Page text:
Employee confirmation letter basics
An employee confirmation letter is a formal document that verifies an employee’s work status. This letter may also be referred to as an employment verification letter. The purpose of the letter is to document the employee’s role in the company and history with the organization. Confirmation letters are often needed when applying for a loan, signing a rental agreement, applying for new employment, attaining a green card or applying for an immigration visa.
Some government agencies may request job confirmation letters for legal purposes. Credit and collection agencies often make requests for this information as well. Before responding to a request that isn’t made directly by the employee, make sure you speak with the individual so they’re aware that an agency is asking for their information.
An employee might ask for a letter confirming employment when seeking a new job or after leaving your company. This can assist them in finding new work if they’ve been laid off or are taking the next step on their career path. Most businesses are happy to provide a job confirmation letter to someone who left the company in good standing and performed their duties well.
Employee confirmation letters don’t need to be lengthy to be effective, but they need to include the following elements:
- Company letterhead: This provides legitimacy. You should also add any commonly used company seals or logos.
- Subject or attention line: This draws the reader’s attention to the purpose of the letter. If you send an email, a clear subject line makes it easier for the recipient to see it in their inbox.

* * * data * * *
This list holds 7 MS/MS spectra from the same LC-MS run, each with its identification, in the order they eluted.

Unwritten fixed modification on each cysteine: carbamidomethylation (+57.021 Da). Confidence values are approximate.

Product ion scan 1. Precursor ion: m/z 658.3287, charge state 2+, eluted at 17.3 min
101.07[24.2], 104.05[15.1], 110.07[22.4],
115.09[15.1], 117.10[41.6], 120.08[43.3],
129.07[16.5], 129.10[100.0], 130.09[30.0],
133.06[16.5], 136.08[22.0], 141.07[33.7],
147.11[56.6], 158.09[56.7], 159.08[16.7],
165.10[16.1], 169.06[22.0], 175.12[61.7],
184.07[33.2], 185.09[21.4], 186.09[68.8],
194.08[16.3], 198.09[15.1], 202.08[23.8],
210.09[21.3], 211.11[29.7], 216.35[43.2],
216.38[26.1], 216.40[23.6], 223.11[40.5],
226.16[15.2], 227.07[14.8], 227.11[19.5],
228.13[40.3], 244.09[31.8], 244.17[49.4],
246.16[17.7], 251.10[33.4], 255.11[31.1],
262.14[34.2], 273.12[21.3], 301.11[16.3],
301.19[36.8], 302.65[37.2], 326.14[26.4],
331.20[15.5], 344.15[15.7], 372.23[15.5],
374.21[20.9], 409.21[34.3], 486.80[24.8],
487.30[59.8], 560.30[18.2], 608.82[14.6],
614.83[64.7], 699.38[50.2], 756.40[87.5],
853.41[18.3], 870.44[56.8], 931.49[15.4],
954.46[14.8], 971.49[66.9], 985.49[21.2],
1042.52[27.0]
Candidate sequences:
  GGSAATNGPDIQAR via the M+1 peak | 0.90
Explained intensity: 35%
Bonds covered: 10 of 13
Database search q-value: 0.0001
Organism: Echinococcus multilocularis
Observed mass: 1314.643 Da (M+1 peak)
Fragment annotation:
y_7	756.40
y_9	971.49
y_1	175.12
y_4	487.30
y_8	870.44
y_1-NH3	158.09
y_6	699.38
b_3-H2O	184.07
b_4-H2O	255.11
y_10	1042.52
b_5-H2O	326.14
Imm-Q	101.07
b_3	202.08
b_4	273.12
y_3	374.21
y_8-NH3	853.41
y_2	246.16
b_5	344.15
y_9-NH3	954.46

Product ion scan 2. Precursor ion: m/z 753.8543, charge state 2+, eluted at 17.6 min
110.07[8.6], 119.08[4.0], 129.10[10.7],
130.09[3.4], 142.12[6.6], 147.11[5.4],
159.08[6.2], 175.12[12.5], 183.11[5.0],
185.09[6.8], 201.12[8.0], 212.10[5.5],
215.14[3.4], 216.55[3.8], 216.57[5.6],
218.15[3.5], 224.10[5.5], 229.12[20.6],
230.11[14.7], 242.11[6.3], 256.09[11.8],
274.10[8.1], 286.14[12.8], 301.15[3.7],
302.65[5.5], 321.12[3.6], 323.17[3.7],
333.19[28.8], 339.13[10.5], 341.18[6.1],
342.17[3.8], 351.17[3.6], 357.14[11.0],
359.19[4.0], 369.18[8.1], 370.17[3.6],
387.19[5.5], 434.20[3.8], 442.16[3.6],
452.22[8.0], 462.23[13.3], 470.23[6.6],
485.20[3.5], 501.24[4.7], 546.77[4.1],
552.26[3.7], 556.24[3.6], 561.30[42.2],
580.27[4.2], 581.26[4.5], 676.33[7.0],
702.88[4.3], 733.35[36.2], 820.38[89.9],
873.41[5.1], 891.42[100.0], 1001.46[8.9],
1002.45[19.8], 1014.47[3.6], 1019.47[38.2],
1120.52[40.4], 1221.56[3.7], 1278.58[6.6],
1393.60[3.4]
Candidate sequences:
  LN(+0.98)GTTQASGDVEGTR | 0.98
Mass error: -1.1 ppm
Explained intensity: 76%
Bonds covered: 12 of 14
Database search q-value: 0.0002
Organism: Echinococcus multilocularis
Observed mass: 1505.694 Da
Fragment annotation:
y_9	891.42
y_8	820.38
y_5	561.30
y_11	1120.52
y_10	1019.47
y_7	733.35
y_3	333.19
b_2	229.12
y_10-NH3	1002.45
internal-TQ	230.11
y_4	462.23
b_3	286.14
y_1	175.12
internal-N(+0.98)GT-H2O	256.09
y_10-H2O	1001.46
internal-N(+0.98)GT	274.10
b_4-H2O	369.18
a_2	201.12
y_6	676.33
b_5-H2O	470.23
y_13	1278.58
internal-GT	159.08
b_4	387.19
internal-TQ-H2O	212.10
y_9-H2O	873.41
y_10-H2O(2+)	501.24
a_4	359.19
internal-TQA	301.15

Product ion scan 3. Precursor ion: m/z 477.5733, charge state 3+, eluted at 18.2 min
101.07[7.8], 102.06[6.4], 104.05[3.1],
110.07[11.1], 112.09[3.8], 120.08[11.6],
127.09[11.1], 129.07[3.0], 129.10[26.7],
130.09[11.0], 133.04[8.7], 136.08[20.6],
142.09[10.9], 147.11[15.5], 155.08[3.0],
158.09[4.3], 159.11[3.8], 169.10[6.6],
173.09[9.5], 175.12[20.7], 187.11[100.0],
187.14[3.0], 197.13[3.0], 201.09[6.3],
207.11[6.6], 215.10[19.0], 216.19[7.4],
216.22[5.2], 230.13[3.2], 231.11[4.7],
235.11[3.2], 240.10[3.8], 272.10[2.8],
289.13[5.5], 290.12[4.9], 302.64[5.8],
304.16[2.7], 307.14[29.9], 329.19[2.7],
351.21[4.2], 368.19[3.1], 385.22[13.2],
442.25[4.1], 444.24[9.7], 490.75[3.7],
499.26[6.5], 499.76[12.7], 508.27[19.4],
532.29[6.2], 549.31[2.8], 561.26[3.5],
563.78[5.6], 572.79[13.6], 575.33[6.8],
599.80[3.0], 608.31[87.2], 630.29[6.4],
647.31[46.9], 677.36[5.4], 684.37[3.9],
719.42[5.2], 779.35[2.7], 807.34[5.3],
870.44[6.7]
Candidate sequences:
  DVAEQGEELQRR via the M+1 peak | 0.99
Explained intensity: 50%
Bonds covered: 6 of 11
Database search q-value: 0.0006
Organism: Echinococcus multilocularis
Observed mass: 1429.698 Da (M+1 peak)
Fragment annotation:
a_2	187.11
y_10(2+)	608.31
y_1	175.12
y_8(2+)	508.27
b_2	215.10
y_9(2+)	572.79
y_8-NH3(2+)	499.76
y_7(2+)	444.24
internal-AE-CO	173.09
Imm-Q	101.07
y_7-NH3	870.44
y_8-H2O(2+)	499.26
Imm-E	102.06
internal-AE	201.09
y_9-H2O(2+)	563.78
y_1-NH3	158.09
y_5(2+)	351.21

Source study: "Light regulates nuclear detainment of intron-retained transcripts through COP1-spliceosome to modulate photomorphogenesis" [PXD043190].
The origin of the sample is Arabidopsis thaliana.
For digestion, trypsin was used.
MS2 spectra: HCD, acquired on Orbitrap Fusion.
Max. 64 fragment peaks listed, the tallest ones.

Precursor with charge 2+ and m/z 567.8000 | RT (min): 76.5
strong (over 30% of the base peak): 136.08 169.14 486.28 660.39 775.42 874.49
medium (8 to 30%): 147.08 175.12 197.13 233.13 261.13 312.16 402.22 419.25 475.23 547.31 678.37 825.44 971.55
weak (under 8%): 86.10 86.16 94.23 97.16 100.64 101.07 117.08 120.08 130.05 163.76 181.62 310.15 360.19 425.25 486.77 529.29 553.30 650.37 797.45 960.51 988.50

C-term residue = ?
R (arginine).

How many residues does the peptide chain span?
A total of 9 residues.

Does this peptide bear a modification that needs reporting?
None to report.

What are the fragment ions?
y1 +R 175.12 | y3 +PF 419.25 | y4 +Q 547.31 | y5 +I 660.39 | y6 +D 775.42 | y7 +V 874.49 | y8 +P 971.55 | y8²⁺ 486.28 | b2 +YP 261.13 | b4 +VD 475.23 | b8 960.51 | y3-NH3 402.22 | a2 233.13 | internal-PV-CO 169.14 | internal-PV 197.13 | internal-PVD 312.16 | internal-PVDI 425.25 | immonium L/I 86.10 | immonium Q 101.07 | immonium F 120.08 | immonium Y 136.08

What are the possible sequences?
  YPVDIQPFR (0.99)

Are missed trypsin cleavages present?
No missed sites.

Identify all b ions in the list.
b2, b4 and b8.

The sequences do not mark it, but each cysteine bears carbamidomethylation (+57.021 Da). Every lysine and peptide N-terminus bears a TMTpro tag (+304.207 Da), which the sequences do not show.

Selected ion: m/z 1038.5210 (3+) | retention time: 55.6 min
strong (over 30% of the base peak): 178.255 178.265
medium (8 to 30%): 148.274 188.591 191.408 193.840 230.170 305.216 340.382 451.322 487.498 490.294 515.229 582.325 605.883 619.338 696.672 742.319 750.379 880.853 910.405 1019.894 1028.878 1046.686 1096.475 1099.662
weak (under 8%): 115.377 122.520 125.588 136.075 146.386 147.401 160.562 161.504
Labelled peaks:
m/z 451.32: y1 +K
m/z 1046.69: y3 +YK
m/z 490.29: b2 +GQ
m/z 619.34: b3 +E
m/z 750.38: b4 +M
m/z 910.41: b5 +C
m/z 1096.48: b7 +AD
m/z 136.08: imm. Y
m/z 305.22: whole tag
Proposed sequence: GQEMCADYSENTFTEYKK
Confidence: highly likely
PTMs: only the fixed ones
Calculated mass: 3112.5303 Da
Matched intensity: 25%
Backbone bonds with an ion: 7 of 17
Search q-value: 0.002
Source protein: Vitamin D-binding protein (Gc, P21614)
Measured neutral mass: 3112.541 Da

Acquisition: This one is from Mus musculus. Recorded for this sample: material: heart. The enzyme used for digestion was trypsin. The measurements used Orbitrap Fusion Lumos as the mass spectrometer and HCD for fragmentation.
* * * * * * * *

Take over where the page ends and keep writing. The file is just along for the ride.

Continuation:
- Your position and title: Including a title and position allows the recipient to have a point of contact if questions arise and contributes to the letter’s authenticity.
- Employment verification: Provide verification of the staff member’s employment and a synopsis of the employee’s work duties. Include years of service, employment status (temporary or permanent, full-time or part-time), dates of employment and if they’re still employed at the company.
- Required financial information: If the purpose of the letter warrants it, include financial information such as bonuses, salary history and raises received.
- Contact information: Provide a phone number, email address and business address so inquiring parties can get in touch with you if they need more details.
- Signature: Be sure to include your signature and printed name at the bottom of the letter.
- Employee consent: Include a consent to release employee information in the letter if your company requires it. The employee should sign underneath it to document their consent to having the information shared to avoid any legal issues that may arise.
What to leave out of your employee confirmation letter
There are no federal laws regulating the disclosure of employee information, but many states do have rules in place to protect employees. Some states are very specific about what information can be included in employee documents, while others are more general. Before writing an employee confirmation letter, check the guidelines for employee verification documents in your state. As a general rule, employee confirmation letters should only contain facts you can verify.
Sensitive information that shouldn’t be part of an employee verification letter includes:
- Information that’s class-protected or discriminatory. When writing an employee confirmation letter, avoid references to the employee’s religion, health, marital status or disabilities.
- An employee’s credit score, criminal record, driving status and drug test results shouldn’t be mentioned.
- Details of the employee’s job performance. If the person requesting the letter is no longer an employee, don’t mention their reason for leaving the company.
- Anything that hasn’t been fact-checked and verified. A job confirmation letter needs to be accurate and factual.
- Financial information the employee doesn’t consent to being released. If they’re applying for a loan or signing a rental agreement it may be necessary, so ask what financial information is needed and don’t divulge anything beyond what the employee wants included.